Steady-state solver for 3-Dimensional ordinary differential equations

Description

Estimates the steady-state condition for a system of ordinary differential equations that result from 3-Dimensional partial differential equation models that have been converted to ODEs by numerical differencing.

It is assumed that exchange occurs only between adjacent layers.

Usage

1
2
3
steady.3D(y, time = 0, func, parms = NULL, 
          nspec = NULL, dimens, 
          names = NULL, cyclicBnd = NULL, ...)

Arguments

y

the initial guess of (state) values for the ODE system, a vector.

time

time for which steady-state is wanted; the default is time=0.

func

either an R-function that computes the values of the derivatives in the ode system (the model defininition) at time time, or a character string giving the name of a compiled function in a dynamically loaded shared library. If func is an R-function, it must be defined as: yprime = func(t, y, parms,...). t is the current time point in the integration, y is the current estimate of the variables in the ODE system. If the initial values y has a names attribute, the names will be available inside func. parms is a vector or list of parameters; ... (optional) are any other arguments passed to the function.

The return value of func should be a list, whose first element is a vector containing the derivatives of y with respect to time, and whose next elements are global values whose steady-state value is also required.

The derivatives should be specified in the same order as the state variables y.

parms

parameters passed to func.

nspec

the number of *species* (components) in the model.

dimens

a 3-valued vector with the dimensionality of the model, i.e. the number of *boxes* in x-, y- and z- direction.

cyclicBnd

if not NULL then a number or a 3-valued vector with the dimensions where a cyclic boundary is used - 1: x-dimension, 2: y-dimension; 3: z-dimension;see details.

names

the names of the components; used to label the output, and for plotting.

...

additional arguments passed to function stodes. See note.

Details

This is the method of choice to find the steady-state for 3-dimensional models, that are only subjected to transport between adjacent layers.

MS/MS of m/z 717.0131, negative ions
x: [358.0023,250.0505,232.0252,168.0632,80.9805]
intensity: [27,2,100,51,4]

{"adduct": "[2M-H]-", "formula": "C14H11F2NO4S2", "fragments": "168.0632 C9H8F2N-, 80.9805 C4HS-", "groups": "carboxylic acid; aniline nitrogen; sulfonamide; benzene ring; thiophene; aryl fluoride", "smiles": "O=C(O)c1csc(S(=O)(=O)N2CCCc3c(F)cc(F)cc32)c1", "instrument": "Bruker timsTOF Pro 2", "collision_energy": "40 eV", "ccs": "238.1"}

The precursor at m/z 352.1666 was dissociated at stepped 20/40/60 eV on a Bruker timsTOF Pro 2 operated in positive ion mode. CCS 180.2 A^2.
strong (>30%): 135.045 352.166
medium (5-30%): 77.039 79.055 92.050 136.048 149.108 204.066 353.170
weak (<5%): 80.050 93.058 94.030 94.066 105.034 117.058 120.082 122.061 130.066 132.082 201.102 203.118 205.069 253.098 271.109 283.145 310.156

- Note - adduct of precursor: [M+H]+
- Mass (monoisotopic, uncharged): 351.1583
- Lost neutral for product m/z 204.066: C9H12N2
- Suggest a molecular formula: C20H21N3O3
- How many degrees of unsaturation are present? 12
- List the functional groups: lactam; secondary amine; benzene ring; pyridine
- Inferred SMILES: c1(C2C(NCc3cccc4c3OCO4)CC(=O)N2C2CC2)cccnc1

Based on the dimension of the problem, the method first calculates the sparsity pattern of the Jacobian, under the assumption that transport is only occurring between adjacent layers. Then stodes is called to find the steady-state.

In some cases, a cyclic boundary condition exists. This is when the first boxes in x-, y-, or z-direction interact with the last boxes. In this case, there will be extra non-zero fringes in the Jacobian which need to be taken into account. The occurrence of cyclic boundaries can be toggled on by specifying argument cyclicBnd. For innstance, cyclicBnd = 1 indicates that a cyclic boundary is required only for the x-direction, whereas cyclicBnd = c(1,2) imposes a cyclic boundary for both x- and y-direction. The default is no cyclic boundaries.

As stodes is used, it will probably be necessary to specify the length of the real work array, lrw.

Although a reasonable guess of lrw is made, it may occur that this will be too low. In this case, steady.3D will return with an error message telling the size of the work array actually needed. In the second try then, set lrw equal to this number.

As stodes is used, it will probably be necessary to specify the length of the real work array, lrw.

Although a reasonable guess of lrw is made, it may occur that this will be too low. In this case, steady.2D will return with an error message telling that there was insufficient storage. In the second try then, increase lrw. you may need to experiment to find suitable value. The smaller the better.

The error message that says to increase lrw may look like this:

1
2
3
   
 In stodes(y = y, time = time, func = func, parms = parms, nnz = c(nspec,  :
  insufficient storage in nnfc

See stodes for the additional options.

Value

A list containing

y

a vector with the state variable values from the last iteration during estimation of steady-state condition of the system of equations.

...

the "global" values returned.

The output will have the attribute steady, which returns TRUE, if steady-state has been reached and the attribute